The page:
between disclosure and long-term mental health. Studies
are needed that include more complex measures of dis-
closure beyond dichotomous variables of telling (Paine and
Hansen 2002) and more differentiated measures of
response to disclosure (Lamb and Edgar-Smith 1994). The
results could be useful for clinical assessment and treat-
ment of male survivors of CSA. Using a broader concep-
tualization of disclosure as a multi-dimensional process
that unfolds across the lifespan, the current study was
guided by three research questions:
346 Clin Soc Work J (2013) 41:344–355
123
1. What is the nature of disclosure of CSA for male
survivors?
2. Does disclosure differ based on type of abuser (e.g.,
clergy member, family member) or the current age of
the male survivor?
3. Are aspects of disclosure related to the long-term
mental health of male survivors?
Methods
Data Source and Sample
This study used a cross-sectional survey design with pur-
posive sampling from three national organizations devoted
to raising awareness of CSA among men: the Survivors
Network of those Abused by Priests (SNAP), MaleSurvi-
vor, and 1in6.org. Both SNAP and MaleSurvivor posted a
study announcement on their website home page; due to an
ongoing website redesign effort at 1in6.org, the study
announcement was posted on the website of one of their
founding board members, Dr. Jim Hopper, an expert on
child maltreatment. SNAP also sent recruitment emails to
its members. After reading the announcement, potential
participants were directed to a survey website with a wel-
come message, consent letter, and eligibility screening
questions. Participants were eligible for inclusion in the
study if they were male, 18 years of age or older, and had
been sexually abused before the age of 18. Interested, eli-
gible participants then completed an anonymous, internet-
based survey during an 8-week period in the summer of
2010.
The study received human subjects approval from the
Institutional Review Board at a Midwestern university.
Due to the sensitive nature of the survey topics, several
safeguards were instituted to protect the safety and privacy
of the participants. Prior to implementation, the survey was
pre-tested in three phases over a 2-year period with input
from national sexual abuse and trauma experts, clinicians,
and graduate students in social work. The final survey
consisted of 137 items; the current study utilized a subset
of items from the general survey.
Participants
The final sample consisted of 487 men with histories of
CSA ranging in age from 19 to 84 years (l=50.4 years).
The majority of participants identified their race as Cau-
casian (90.9 %). The remaining participants (9.1 %) indi-
cated that they were bi-racial (2.9 %), African-American
(1.0 %), Native-American (1.0 %), Asian (0.4 %), Pacific
Islander (0.4), or belonged to another race (3.3 %).
A separate question measured ethnicity; 5.6 % of partici-
pants indicated that they were Hispanic. The level of
education was measured on an 8-point Likert scale ranging
from less than high school diploma (1) to doctorate or
professional degree (8). The mean level of education was
5.33 (associate’s degree). Most participants were currently
living with a spouse or partner (69.2 %) and were members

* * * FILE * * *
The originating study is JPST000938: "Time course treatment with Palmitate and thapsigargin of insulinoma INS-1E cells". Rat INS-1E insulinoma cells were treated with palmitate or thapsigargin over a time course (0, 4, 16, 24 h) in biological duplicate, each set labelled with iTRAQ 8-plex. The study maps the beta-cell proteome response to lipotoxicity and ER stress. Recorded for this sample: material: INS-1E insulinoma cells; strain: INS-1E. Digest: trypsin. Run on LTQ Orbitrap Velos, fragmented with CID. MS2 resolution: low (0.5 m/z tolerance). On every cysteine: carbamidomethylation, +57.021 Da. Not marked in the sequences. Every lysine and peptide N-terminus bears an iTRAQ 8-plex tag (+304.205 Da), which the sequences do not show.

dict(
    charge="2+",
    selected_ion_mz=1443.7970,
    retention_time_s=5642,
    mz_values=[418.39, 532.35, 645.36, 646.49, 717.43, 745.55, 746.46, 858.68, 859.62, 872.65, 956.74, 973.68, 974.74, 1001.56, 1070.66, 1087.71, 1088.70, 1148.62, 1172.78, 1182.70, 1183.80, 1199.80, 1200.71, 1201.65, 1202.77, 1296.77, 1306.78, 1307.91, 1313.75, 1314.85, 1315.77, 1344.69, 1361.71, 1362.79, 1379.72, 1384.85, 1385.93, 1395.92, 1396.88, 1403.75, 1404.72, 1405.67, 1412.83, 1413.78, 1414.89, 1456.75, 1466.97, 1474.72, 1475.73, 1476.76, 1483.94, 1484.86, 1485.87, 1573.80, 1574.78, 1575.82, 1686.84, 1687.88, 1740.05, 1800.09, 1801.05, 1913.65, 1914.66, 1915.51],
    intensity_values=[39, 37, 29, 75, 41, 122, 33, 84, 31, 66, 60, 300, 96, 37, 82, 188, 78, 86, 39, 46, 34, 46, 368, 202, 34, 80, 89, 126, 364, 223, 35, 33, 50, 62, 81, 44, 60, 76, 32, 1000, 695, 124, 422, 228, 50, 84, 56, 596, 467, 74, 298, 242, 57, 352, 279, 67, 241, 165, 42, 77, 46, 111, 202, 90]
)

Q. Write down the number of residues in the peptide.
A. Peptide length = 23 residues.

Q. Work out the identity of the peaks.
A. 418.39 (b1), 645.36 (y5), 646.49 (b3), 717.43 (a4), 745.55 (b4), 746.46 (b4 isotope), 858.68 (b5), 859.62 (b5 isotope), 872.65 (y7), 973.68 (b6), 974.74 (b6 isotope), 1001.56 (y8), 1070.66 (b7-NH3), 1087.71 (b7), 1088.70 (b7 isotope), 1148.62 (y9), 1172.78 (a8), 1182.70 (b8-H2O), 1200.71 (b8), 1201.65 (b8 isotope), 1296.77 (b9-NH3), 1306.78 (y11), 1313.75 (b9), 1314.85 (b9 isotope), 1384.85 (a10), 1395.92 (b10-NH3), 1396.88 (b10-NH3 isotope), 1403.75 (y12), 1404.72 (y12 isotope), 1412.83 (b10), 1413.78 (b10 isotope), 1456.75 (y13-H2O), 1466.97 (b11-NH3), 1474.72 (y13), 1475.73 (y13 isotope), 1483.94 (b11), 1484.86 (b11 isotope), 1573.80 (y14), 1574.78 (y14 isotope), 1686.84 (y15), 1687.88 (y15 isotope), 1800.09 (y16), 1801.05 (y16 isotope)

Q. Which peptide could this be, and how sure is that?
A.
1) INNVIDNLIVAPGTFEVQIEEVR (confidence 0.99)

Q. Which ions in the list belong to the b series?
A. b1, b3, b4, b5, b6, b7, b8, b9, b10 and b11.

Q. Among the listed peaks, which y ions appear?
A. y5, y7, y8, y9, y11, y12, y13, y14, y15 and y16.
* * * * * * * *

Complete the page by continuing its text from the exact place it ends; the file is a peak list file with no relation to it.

of a national survivor organization (81.8 %). The mean
household income level was between $60,000 and $69,000.
The mean age at which participants were first sexually
abused was 10.3 years. Most participants were abused by a
clergy member (62 %), and nearly one in 10 participants
(11 %) was abused by a biological family member. With
regard to the duration of the CSA, 43 % of participants
reported that the sexual abuse lasted 1 year or less.
Approximately one-third of participants (36 %) indicated
that the abuser used force during the sexual abuse, and a
majority of participants (61 %) reported that the sexual
abuse involved penetration. The mean for mental distress in
this sample was 12.5 (range =0-25).
Measures
Mental Distress
The measure for mental health problems was the General
Mental Health Distress Scale (GMDS; Dennis et al. 2007),
a component of a reliable and valid health screening
instrument, the General Assessment of Individual Needs
(GAIN; Dennis et al. 2007). The GMDS is a symptom
count of internal sources of distress that were experienced
in the past 12 months. The GMDS has high internal con-
sistency (a=.90), generally increases with age, and has
demonstrated an ability to detect differences in symptom
patterns by gender, race, and age (Chan et al. 2008; Conrad
et al. 2009). For this study, the measure included 25 items
related to internalizing disorders (depression, anxiety,
somatization, and suicidality). Participants selected yes (1)
or no (0) for each symptom. The measure was scored by
adding the endorsed symptoms for each participant
(range =0–25) with higher scores indicating more mental
distress. The Cronbach’s alpha for the index was .904.
Disclosure Variables
Several items focused on telling someone about the sexual
abuse. Participants were asked whether they had ever told
someone in their lifetime about the sexual abuse (no =0,
1=yes). Participants who responded yes were asked a
series of follow-up questions that included the helpfulness
of the response to first telling. Response choices were
based on a 5-point Likert scale that ranged from very
unhelpful (1) to very helpful (5). Another item asked about
Clin Soc Work J (2013) 41:344–355 347